On September 26, 2012, New England Compounding Center (NECC) recalled more than 17,000 steroids delivered to medical facilities in 23 states because of an outbreak of fungal meningitis suffered by patients injected with the contaminated product. Now this past week Med Prep Consulting, Inc. “voluntarily” recalled all lots of its products after being notified by a Connecticut hospital that it observed visible particulate contaminants confirmed to be mold in 50 ml bags of Magnesium Sulfate 2 grams in Dextrose 5% for Injection products compounded at its facility. Administration of an intravenous product found to be contaminated with mold could result in a fatal infection in broad array of patients.
Levine and Slavit, PLLC - Blog
Personal Injury Attorneys - Manhattan, Brooklyn, Queens, Long Island and the Bronx
Lack of Consumer Response Prompts Unusual Re-announcement of Recall of Dehumidifiers That Have Caused More Than One Million Dollars in Property Damage
Initially recalled in December of 2009, yesterday LG Electronics Tianjin Appliance Co., in cooperation with the U.S. Consumer Product Safety Commission (CPSC), urged consumers to check if they have Goldstar or Comfort-Aire dehumidifiers. The firm is re-announcing the recall of these dangerous products because only two percent of the 98,000 consumers who purchased these units have received a free repair, which means that consumers and their property remain at serious risk. The power connector for the dehumidifiers compressor can short circuit, posing fire and burn hazards to consumers and their property. The initial recall followed eleven incidents, including four significant fires. Since that time, the company has received sixteen additional incident reports of arcing, smoke and fire a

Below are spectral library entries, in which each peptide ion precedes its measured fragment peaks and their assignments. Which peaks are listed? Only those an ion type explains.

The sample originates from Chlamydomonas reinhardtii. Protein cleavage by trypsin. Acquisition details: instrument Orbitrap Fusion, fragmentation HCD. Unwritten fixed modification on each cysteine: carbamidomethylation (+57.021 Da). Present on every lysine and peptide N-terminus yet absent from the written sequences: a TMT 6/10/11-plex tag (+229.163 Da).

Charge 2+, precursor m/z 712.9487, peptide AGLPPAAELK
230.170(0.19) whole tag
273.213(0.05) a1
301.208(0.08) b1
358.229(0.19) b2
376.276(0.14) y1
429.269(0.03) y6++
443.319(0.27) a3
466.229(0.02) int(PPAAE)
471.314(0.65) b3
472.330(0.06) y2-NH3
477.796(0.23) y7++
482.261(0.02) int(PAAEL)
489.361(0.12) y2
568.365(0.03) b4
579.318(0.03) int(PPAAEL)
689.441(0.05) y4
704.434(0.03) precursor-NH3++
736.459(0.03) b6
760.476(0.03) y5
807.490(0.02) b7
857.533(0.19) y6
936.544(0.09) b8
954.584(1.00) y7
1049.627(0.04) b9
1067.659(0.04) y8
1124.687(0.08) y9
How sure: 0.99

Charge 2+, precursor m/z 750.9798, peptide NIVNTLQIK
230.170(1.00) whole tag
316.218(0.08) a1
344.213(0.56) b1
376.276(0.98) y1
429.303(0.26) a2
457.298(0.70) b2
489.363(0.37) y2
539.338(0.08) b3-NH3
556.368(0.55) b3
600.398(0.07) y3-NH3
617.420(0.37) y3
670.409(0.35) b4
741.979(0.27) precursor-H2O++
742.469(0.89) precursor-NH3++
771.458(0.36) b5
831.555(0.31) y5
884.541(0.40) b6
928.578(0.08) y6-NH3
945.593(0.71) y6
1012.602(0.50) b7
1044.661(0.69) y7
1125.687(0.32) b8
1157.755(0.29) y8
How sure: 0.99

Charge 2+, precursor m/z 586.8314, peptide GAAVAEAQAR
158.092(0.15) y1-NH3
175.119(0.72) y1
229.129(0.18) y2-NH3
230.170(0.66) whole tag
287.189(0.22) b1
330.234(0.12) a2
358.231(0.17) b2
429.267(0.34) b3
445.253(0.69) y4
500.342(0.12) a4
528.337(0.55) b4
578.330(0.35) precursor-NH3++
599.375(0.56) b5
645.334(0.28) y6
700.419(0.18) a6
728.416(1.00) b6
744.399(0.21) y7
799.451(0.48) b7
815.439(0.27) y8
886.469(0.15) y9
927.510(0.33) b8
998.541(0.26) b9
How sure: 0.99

Target Corporation of Minneapolis, Minnesota recalled 206,000 wooden step stools with storage the wooden step stools can break apart or collapse under the weight of the user, posing a fall hazard. This recall announced by the U.S. Consumer Product Safety Commission (CPSC) follows 26 reports of the stools breaking or collapsing. Fourteen incidents involved children, seven involved adults, and five incidents where the users age was unknown. Two adults fractured their wrists, and of those victims, one also fractured her hip and pelvis. Additionally, six children and one adult suffered scrapes and bruising. The wooden step stool has two steps and comes in various colors, including natural, natural and red, white and honey. The Circo step stool has a lid on the bottom step th
In 2009, the United States Department of Transportation (DOT) released the Motor Coach Safety Action Plan setting forth concrete steps for improving motorcoach safety. The action plan addresses major safety issues such as driver fatigue and inattention, vehicle rollover, occupant ejections and oversight of unsafe carriers. With the two recent fatal charter bus accidents, efforts are being speed up the implementation of the safety improvements. Available technology includes collision warning systems that alert drivers to obstacles in their paths and tell them when they are swerving from their lanes, strengthening bus roofs so that they aren't sheared off, as happened to the New York bus when it hit a signpost, and using anti-ejection glazing windows to prevent passengers from being
CPSC Approves Strong New Crib Safety Standards as 2008 Federal Consumer Safety Legislation Bears More Fruit
The U.S. Consumer Product Safety Commission (CPSC) has recalled more than 11 million dangerous cribs since 2007. Detaching drop-side rails were associated with at least 32 infant suffocation and strangulation deaths since 2000. Additional deaths have occurred due to faulty or defective hardware. Federal crib standards had not been updated in nearly 30 years. But finally on December 28th, 2010 the CPSC approved new mandatory standards for full-size and non-full-size baby cribs. The crib standards will cover used as well as new cribs. The mandatory crib standards will: (1) stop the manufacture and sale of dangerous, traditional drop-side c